By Dr Liz Hanna, Australian National University
Posted by the Fifth Estate on 16 May 2014
The first federal budget from the Abbott government very clearly demonstrated its ideology to the Australian public, which it kept carefully under wraps prior to the election, along with repeated promises of “no surprises” and “no cuts”, while they lauded the merits of “trust”.
So Australia now has a government under false pretenses.
Sly manoeuvring includes cuts of $50 billion to hospitals, forcing cash-strapped states to push for a rise in GST, which many analysts agree is needed to sustain required levels of services, and was recommended in the Commission of Audit.
Another sleight of hand is the systemic demise of preventive health care towards funding high-tech research, much of which will benefit big pharma. Such a fiscally irresponsible move reflects again the distorted ideology of giving preferential treatment to profits over the health of the public.
Investments in prevention give benefits in the order of 3:1 to 40:1, that, is every dollar spent on preventing diseases saves between 3 to 40 dollars in health spending in treating that disease at a later date (on today’s prices). The benefits to the individual, their family and society of avoided illness far exceeds these figures. So it is not only heartless, but bad economic policy to curtail prevention research and programs.
Preventative health starts with the environment
On all continents, the greatest population health gains have been achieved via providing urban communities clean and healthy environments, and by people following a healthy lifestyle. This means clean air, clean food and clean water.
Environmental degradation hampers health, and lifestyle diseases continue to contribute heavily to Australia’s burden of disease. Yet the Abbott Government’s first budget wilfully sets to destroy recent advances.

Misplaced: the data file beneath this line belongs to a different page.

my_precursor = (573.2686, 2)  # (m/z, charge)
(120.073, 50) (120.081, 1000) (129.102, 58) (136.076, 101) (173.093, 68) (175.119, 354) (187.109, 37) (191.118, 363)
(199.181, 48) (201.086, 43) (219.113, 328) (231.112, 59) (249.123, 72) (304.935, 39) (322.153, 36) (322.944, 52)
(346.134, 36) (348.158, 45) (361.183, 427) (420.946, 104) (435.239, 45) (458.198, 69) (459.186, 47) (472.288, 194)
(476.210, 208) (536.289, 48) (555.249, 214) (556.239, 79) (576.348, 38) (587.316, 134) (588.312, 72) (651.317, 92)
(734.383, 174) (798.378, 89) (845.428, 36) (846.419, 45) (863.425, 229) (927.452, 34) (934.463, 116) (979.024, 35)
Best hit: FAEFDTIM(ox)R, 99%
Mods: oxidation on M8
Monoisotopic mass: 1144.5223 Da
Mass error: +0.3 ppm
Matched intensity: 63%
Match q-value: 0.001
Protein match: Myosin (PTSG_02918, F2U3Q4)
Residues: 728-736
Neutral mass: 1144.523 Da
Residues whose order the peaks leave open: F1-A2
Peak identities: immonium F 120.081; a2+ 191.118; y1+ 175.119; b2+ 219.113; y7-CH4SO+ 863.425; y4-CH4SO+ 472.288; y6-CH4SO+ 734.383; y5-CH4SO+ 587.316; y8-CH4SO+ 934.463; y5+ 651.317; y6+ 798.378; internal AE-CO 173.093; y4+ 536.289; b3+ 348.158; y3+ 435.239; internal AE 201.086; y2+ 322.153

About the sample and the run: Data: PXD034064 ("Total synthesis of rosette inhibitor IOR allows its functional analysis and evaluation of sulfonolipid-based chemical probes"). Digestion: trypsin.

Their bad policies will:
worsen air pollution and reduce physical inactivity by promoting roads over rail
exacerbate climate change, giving us hotter summers, and more disastrous fires, droughts and damaging storms, by scrapping renewable energy incentives and promoting fossil fuel industries
shovel more people into a state of poverty and hopelessness, which inevitably results in poorer health, made worse by restricting access to expensive health care
Australia must address climate change
Australia would be better served by a budget that addressed Australia’s high vulnerability to climate change. Rather than supporting Australia to prepare for more frequent and more intense heat waves, deeper droughts, more catastrophic fires and storms, and steering Australia to reverse its own contribution to these, this budget does the reverse.
Adaptation funding, already diminished, will be wound back and ceased. The budget proposes to abolish the Australian Renewable Energy Agency, established to boost the rollout of affordable renewable energy, to scrap of $10 billion Clean Energy Finance Corporation, and remove the carbon price. Funding for public transport is scuppered to build more roads, whereas subsidies to polluters continue, and new incentives are planned for mining.
An ideological opposition to health?